A recap of the Big Tech antitrust hearing

A recap of the Big Tech antitrust hearing
Hearing of the House Judiciary Subcommittee on Antitrust, Commercial and Administrative Law on Online Platforms and Market Power, Capitol Hill, Washington D.C. (Reuters)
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Updated 03 August 2020

A recap of the Big Tech antitrust hearing

A recap of the Big Tech antitrust hearing
  • Amazon’s Jeff Bezos, Facebook’s Mark Zuckerberg, Apple’s Tim Cook and Alphabet Inc.’s Sundar Pichai spent hours facing questioning from lawmakers
  • Chair David Cicilline: These companies, as they exist today, have monopoly power. Some need to be broken up, all need to be properly regulated and held accountable

DUBAI: On July 29, CEOs from the world’s biggest tech companies appeared before the US House Judiciary Subcommittee on Antitrust, Commercial and Administrative Law. Amazon’s Jeff Bezos, Facebook’s Mark Zuckerberg, Apple’s Tim Cook and Alphabet Inc.’s Sundar Pichai spent hours facing questioning from lawmakers about anti-competitive monopolies.

There have been several concerns regarding the inclusion of all four companies due to their differences in business models, but subcommittee Chair David Cicilline addressed these by highlighting the commonalities between the companies: All are a bottleneck for a key channel of distribution; all use data and surveillance of other companies to buy, copy, or cut off potential competition; and all abuse their control over current technologies to extend their power.

“Their ability to dictate terms, call the shots, upend entire sectors, and inspire fear represent the powers of a private government,” said Cicilline.

Over a span of nearly six hours, lawmakers questioned the four CEOs on topics including Google’s search practices, the filtering out of political viewpoints on a platform, Russian election interference, promoting racism and anti-Semitism and practices that could eliminate existing and potential competition.

Though it was Bezos’ first congressional testimony, he appeared the least fazed by the grilling. Cook drew fewer barbed questions than Bezos but handled them efficiently, while Zuckerberg took the most damage, stumbling a few times when confronted with internal emails. Pichai endured much heat from conservatives, and he looked the worse for it as he repeatedly told lawmakers he would be happy to look into various situations and get back to them.

Unfortunately, the Big Tech hearing was decidedly low-tech. Bezos escaped questioning for about 90 minutes in what may have been a tech issue and was caught reaching for what appeared to be a snack. Poor audio quality, flat-screen televisions switching off, and chief executives appearing together as thumbnails on a large screen all frustrated viewers and led to mockery of the virtual set-up on Twitter.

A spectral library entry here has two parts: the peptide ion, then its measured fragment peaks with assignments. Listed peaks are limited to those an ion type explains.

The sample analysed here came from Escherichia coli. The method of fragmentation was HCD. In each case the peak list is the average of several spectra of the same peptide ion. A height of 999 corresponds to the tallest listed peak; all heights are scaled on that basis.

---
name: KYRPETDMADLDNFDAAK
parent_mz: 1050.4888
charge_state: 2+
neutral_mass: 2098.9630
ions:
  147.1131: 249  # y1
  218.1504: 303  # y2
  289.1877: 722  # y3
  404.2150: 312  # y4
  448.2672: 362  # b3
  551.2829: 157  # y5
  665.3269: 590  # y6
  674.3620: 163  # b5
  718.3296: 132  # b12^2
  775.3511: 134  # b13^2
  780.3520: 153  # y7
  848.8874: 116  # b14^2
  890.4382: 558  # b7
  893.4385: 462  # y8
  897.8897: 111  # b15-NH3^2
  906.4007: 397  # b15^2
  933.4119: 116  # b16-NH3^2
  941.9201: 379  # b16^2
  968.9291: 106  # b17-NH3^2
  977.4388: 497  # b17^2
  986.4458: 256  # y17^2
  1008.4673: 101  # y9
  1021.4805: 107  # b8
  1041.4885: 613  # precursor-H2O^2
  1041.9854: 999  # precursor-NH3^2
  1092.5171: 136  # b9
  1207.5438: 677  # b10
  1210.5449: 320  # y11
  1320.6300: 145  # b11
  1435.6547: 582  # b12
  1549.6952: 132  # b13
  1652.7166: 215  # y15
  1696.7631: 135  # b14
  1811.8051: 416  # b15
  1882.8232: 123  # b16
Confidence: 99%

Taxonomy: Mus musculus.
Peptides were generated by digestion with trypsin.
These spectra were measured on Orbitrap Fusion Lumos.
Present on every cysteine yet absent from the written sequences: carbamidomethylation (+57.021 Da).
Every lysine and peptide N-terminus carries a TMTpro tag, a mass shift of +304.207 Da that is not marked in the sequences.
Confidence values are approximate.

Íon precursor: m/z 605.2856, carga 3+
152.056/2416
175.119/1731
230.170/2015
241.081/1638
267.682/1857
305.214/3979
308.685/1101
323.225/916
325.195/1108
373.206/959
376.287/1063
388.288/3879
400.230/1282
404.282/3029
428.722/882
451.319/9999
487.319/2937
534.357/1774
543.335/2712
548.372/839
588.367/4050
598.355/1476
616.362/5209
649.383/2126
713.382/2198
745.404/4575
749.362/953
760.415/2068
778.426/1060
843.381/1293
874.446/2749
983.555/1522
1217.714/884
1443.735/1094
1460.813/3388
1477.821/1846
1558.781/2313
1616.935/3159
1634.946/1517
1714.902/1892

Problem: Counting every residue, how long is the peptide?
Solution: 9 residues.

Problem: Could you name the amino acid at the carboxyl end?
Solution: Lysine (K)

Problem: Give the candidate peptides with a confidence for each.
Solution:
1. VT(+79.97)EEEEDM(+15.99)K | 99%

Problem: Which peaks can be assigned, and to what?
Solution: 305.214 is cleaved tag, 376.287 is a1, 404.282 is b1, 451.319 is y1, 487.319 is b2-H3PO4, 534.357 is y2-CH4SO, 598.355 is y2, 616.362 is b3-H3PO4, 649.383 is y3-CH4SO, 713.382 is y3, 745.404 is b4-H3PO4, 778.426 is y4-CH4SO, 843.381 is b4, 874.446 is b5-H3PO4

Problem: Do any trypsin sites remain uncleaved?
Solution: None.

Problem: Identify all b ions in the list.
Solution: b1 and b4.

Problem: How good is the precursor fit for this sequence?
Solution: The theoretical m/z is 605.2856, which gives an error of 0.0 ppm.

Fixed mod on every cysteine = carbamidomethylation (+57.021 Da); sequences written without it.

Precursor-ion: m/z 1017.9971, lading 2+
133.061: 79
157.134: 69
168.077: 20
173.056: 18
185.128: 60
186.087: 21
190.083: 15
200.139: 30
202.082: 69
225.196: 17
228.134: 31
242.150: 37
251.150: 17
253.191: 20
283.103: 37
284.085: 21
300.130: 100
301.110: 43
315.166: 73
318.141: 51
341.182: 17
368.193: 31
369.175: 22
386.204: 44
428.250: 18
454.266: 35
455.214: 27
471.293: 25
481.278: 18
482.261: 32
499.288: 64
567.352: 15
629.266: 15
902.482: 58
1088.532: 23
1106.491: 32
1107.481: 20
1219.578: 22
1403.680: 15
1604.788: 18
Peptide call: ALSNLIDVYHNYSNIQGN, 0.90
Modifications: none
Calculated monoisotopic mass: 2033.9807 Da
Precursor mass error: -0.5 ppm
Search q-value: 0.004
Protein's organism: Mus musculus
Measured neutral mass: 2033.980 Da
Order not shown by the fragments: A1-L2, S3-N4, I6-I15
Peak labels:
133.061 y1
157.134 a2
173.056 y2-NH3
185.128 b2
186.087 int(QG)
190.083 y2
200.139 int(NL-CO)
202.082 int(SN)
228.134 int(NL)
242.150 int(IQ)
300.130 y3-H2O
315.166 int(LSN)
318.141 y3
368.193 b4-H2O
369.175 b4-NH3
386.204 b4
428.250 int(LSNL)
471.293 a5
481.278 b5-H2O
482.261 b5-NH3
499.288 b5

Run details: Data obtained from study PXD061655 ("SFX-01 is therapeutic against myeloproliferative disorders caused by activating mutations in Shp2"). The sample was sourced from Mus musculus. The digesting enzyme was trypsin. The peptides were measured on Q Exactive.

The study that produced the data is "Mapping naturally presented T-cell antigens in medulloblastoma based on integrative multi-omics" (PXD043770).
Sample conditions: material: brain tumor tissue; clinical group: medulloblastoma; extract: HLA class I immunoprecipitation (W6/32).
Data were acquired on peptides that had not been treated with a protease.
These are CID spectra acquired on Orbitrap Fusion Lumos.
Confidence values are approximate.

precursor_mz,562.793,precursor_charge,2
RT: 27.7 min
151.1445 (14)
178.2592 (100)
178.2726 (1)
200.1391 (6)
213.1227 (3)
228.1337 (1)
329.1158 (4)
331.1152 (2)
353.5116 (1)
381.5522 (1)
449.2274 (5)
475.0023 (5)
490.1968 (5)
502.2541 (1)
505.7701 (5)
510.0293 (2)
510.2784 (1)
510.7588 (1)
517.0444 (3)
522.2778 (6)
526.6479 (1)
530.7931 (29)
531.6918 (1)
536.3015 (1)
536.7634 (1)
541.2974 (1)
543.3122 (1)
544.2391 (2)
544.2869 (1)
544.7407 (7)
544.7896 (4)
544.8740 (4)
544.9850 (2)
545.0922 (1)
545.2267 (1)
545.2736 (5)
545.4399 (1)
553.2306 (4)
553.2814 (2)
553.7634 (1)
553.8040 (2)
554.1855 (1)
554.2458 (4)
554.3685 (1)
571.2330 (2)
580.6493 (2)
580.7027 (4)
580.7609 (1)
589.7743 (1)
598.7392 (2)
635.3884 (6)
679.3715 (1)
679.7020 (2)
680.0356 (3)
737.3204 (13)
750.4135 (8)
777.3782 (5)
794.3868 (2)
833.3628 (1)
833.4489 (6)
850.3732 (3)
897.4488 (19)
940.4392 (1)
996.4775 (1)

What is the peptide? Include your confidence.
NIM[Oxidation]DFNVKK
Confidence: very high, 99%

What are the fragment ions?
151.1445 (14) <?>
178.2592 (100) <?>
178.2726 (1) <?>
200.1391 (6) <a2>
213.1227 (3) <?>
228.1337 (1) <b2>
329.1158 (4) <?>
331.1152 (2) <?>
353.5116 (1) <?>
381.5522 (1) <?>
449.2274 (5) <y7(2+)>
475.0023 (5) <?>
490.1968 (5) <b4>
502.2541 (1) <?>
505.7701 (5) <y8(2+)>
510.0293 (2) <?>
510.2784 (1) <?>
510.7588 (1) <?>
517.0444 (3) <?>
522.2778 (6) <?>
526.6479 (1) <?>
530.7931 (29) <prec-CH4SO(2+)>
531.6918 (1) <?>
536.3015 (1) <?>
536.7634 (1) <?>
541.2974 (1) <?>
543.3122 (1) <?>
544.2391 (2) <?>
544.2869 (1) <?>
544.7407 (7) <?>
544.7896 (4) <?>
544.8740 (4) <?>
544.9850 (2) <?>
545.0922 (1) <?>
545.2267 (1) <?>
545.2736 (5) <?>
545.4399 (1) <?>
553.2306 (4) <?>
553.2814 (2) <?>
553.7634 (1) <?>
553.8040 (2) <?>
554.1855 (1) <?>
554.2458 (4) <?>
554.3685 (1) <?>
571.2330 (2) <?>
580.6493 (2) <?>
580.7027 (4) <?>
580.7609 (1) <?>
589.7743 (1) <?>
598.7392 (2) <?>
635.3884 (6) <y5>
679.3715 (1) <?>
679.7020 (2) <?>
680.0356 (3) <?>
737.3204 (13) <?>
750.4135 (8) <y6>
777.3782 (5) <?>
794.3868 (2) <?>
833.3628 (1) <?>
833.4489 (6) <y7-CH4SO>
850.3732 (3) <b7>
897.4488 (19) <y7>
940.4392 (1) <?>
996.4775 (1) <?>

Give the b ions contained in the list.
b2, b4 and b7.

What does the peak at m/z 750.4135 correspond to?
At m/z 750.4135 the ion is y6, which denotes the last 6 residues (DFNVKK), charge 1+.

“All of them indicated that they use their massive data advantages to peek into what their competitors or people who rely on their platforms are doing,” said Gene Kimmelman, an adviser with the Washington-based nonprofit Public Knowledge. “So, while they didn’t really want to admit it, they couldn’t deny it.”

The hearing concluded with Cicilline saying: “This hearing has made one fact clear to me: These companies, as they exist today, have monopoly power. Some need to be broken up, all need to be properly regulated and held accountable. We need to ensure the antitrust laws first written more than a century ago work in the digital age.”


New report shows extent of Turkey’s oppression of free press

Updated 05 December 2020

New report shows extent of Turkey’s oppression of free press

Demonstrators hold posters reading ‘Journalism is the insurance of democracy,’ in front of a courthouse in Istanbul, before a trial of jailed journalists. (AFP)
  • One concern about the new law is that it could push companies to comply with the government’s censorship trend by removing content upon request and handing over user data to the highly politicized authorities and courts of the country

ANKARA: An exhaustive new report published by the joint international press freedom mission to Turkey that took place in October reveals the extent of the country’s crackdown on media freedom in the country and calls for coordinated action from the international community to address the challenge.

The report, entitled “Turkey’s Journalists on the Ropes,” was funded by the EU and supported by 11 international organizations that focus on freedom of speech and human rights.